Currently, 60% of Turkey's fish currently comes from cultivation, also known as fish farming, compared to just 10% two decades ago. The short-sightedness of this shift risks eliminating fishing output from both the farms and the open seas along Turkey's 5,200 miles of coastline.

Photograph of two fishermen throwing a net into the Tigris river in Turkey.

Traditional fishermen on the Tigris river, Turkey.

Dûrzan Cîrano/Wikimeidia
İrfan Donat

ISTANBUL — Turkey's annual fish production includes 515,000 tons from cultivation and 335,000 tons came from fishing in open waters. In other words, 60% of Turkey's fish currently comes from cultivation, also known as fish farming.

It's a radical shift from just 20 years ago when some 600,000 tons, or 90% of the total output, came from fishing. Now, researchers are warning the current system dominated by fish farming is ultimately unsustainable in the country with 8,333 kilometers (5,177 miles) long.

Professor Mustafa Sarı from the Maritime Studies Faculty of Bandırma 17 Eylül University believes urgent action is needed: “Why were we getting 600,000 tons of fish from the seas in the 2000’s and only 300,000 now? Where did the other 300,000 tons of fish go?”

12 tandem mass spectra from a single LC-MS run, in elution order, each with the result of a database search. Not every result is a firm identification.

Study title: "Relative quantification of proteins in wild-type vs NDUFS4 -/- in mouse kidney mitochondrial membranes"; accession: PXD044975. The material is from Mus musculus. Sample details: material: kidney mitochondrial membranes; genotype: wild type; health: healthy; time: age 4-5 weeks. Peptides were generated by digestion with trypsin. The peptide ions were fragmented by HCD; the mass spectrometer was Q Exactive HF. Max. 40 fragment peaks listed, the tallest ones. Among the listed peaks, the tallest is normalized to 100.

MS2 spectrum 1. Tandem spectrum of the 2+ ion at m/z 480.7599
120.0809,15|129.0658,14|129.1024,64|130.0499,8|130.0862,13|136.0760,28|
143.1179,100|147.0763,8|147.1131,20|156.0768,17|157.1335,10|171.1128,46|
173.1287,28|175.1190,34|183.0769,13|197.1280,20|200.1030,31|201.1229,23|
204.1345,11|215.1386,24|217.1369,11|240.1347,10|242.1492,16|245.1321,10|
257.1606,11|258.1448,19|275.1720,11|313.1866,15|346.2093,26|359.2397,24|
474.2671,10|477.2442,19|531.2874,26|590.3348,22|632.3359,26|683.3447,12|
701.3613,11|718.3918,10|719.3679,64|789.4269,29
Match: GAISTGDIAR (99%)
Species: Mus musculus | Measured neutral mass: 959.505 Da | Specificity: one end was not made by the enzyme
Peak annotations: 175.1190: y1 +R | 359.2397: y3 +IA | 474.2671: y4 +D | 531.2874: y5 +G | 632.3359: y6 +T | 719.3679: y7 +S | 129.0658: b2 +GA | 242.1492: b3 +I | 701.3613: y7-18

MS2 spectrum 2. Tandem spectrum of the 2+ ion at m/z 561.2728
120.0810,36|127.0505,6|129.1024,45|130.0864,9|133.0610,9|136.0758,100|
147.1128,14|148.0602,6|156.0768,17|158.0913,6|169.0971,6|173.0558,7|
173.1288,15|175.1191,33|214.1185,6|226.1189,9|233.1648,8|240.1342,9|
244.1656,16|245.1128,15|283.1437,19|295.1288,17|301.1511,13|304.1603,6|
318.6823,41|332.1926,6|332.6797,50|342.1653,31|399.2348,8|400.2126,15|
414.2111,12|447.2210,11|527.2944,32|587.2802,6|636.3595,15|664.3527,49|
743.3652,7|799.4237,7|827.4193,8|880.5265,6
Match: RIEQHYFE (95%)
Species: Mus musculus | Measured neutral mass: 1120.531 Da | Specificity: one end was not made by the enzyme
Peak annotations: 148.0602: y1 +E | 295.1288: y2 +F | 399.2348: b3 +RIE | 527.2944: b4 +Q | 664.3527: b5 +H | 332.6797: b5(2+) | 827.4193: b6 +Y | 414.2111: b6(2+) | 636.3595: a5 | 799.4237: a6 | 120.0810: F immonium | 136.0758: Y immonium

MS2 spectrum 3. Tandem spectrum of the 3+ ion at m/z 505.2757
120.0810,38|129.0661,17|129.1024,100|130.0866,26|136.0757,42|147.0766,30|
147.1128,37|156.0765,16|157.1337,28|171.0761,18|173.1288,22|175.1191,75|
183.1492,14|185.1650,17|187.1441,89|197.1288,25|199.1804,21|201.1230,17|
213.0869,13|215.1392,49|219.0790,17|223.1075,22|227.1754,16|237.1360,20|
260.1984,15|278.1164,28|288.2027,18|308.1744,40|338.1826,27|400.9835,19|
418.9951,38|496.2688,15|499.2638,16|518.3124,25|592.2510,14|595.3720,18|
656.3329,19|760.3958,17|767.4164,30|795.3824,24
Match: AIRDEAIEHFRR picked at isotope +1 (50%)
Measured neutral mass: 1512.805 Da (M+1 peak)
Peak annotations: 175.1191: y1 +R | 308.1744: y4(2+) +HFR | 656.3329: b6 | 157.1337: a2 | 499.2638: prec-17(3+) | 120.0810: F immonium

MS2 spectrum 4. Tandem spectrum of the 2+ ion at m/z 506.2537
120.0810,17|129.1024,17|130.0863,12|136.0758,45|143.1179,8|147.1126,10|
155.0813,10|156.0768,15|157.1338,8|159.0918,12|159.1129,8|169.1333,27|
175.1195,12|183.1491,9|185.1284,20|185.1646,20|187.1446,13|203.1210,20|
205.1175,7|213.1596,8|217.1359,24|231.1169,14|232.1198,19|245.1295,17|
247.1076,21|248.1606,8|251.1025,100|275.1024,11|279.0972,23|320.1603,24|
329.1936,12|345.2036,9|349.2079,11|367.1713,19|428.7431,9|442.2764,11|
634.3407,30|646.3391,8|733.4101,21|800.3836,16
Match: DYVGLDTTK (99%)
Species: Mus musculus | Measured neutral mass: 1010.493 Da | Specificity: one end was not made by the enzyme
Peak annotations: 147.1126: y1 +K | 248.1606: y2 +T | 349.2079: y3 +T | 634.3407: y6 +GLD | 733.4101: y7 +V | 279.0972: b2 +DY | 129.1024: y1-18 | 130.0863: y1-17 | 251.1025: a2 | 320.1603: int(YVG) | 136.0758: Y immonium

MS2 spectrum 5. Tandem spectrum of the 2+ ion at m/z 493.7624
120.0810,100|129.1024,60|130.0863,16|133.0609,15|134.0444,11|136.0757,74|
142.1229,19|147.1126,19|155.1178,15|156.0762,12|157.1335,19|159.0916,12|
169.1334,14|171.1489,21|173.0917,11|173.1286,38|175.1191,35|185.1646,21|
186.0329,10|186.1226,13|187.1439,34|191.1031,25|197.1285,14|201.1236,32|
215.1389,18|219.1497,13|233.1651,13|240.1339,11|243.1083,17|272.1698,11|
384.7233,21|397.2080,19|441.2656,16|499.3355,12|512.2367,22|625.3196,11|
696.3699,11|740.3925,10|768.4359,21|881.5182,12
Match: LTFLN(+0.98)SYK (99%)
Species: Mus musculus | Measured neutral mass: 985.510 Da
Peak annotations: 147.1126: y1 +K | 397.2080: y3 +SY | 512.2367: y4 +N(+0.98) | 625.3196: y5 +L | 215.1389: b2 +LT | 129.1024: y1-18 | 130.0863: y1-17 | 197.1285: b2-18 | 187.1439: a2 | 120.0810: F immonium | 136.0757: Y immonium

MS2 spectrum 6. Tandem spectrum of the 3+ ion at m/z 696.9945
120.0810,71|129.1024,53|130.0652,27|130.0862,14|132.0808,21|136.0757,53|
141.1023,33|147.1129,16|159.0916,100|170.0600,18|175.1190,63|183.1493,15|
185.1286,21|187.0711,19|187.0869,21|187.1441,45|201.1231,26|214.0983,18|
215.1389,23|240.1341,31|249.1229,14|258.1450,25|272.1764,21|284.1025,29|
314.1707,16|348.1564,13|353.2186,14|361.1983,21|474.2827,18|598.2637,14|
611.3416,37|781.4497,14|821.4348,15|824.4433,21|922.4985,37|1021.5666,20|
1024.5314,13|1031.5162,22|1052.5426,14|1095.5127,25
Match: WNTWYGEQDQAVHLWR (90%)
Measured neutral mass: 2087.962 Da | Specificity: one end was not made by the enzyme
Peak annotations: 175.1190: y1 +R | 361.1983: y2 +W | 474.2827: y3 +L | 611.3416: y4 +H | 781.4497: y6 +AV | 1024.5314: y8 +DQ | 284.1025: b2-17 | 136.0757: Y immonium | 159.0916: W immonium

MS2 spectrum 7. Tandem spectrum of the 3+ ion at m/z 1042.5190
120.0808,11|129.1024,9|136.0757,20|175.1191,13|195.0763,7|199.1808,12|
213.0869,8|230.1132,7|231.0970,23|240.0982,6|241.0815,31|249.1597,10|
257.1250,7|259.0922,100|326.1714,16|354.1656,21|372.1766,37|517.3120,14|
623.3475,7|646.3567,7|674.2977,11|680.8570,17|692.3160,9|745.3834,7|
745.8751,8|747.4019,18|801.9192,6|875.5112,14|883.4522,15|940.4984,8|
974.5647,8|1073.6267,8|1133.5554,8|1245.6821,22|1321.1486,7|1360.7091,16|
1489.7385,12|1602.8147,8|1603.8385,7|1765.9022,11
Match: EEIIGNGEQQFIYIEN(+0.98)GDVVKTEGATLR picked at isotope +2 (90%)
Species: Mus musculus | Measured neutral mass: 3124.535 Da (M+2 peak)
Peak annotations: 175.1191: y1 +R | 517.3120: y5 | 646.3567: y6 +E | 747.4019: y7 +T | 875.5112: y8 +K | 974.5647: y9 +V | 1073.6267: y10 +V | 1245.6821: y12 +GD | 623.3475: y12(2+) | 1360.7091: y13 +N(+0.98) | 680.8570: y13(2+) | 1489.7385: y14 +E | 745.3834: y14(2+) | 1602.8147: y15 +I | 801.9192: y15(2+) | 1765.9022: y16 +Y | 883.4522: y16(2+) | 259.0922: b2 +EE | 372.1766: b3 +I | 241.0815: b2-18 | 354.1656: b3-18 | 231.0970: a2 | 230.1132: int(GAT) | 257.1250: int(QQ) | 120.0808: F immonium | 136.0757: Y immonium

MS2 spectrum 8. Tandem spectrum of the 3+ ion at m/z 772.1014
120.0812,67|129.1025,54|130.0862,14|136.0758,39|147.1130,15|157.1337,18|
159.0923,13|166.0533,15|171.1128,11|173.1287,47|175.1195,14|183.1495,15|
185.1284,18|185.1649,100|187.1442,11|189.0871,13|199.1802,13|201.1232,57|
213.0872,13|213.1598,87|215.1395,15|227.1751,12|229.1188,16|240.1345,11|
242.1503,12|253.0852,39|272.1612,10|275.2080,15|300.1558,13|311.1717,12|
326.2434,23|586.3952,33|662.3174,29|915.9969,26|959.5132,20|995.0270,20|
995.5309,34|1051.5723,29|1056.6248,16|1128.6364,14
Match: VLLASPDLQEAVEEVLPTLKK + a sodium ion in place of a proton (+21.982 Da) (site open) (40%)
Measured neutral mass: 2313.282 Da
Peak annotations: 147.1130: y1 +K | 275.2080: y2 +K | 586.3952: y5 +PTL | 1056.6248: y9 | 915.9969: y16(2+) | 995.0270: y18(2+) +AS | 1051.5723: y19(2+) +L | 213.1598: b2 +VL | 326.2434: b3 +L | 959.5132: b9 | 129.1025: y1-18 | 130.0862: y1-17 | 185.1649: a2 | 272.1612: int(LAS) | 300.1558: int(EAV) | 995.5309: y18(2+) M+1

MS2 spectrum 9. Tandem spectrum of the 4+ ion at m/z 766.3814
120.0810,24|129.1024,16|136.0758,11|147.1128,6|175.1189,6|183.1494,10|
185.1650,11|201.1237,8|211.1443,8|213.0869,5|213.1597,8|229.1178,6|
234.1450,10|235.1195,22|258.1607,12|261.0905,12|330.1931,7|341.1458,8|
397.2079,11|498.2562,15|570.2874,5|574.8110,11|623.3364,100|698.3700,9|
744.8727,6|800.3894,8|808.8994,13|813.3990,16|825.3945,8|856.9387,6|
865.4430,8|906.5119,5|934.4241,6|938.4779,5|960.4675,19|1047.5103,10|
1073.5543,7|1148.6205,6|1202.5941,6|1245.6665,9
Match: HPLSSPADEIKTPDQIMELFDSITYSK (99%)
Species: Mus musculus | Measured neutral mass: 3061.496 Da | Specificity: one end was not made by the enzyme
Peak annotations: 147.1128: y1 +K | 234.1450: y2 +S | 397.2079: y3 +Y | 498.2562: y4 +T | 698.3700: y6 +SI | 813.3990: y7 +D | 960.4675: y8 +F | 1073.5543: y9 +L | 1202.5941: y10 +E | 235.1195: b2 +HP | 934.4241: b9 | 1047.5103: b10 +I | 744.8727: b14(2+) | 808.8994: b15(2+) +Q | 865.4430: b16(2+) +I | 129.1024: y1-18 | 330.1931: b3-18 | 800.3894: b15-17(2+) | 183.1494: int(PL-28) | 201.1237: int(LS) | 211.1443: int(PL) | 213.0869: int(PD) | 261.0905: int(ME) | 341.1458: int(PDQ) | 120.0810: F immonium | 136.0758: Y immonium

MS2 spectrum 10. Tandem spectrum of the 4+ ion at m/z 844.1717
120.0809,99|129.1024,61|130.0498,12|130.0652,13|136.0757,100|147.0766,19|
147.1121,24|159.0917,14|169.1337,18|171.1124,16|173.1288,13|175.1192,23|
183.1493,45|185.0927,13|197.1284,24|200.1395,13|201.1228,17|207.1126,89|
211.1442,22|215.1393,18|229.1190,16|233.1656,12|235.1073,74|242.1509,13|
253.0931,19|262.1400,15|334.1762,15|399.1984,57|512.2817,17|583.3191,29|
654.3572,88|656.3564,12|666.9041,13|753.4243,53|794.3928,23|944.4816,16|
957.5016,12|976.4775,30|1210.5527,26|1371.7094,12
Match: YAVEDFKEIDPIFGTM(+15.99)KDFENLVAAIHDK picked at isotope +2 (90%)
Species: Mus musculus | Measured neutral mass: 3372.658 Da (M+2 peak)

Professor Sarı is challenging the argument from certain sectors of the industry that cultivation is the more sustainable approach. “Now we are feeding the fish that we cultivate at the farms with the fish that we catch from nature," he explained. "The fish types that we cultivate at the farms are sea bass, sea bram, trout and salmon, which are fed with artificial feed produced at fish-feed factories. All of these fish-feeds must have a significant amount of fish flour and fish oil in them.”

That fish flour and fish oil inevitably must come from the sea. "We have to get them from natural sources. We need to catch 5.7 kilogram of fish from the seas in order to cultivate a sea bream of 1 kg," Sarı said. "Therefore, we are feeding the fish to the fish. We cannot cultivate fish at the farms if the fish in nature becomes extinct. The natural fish need to be protected. The consequences would be severe if the current policy is continued.”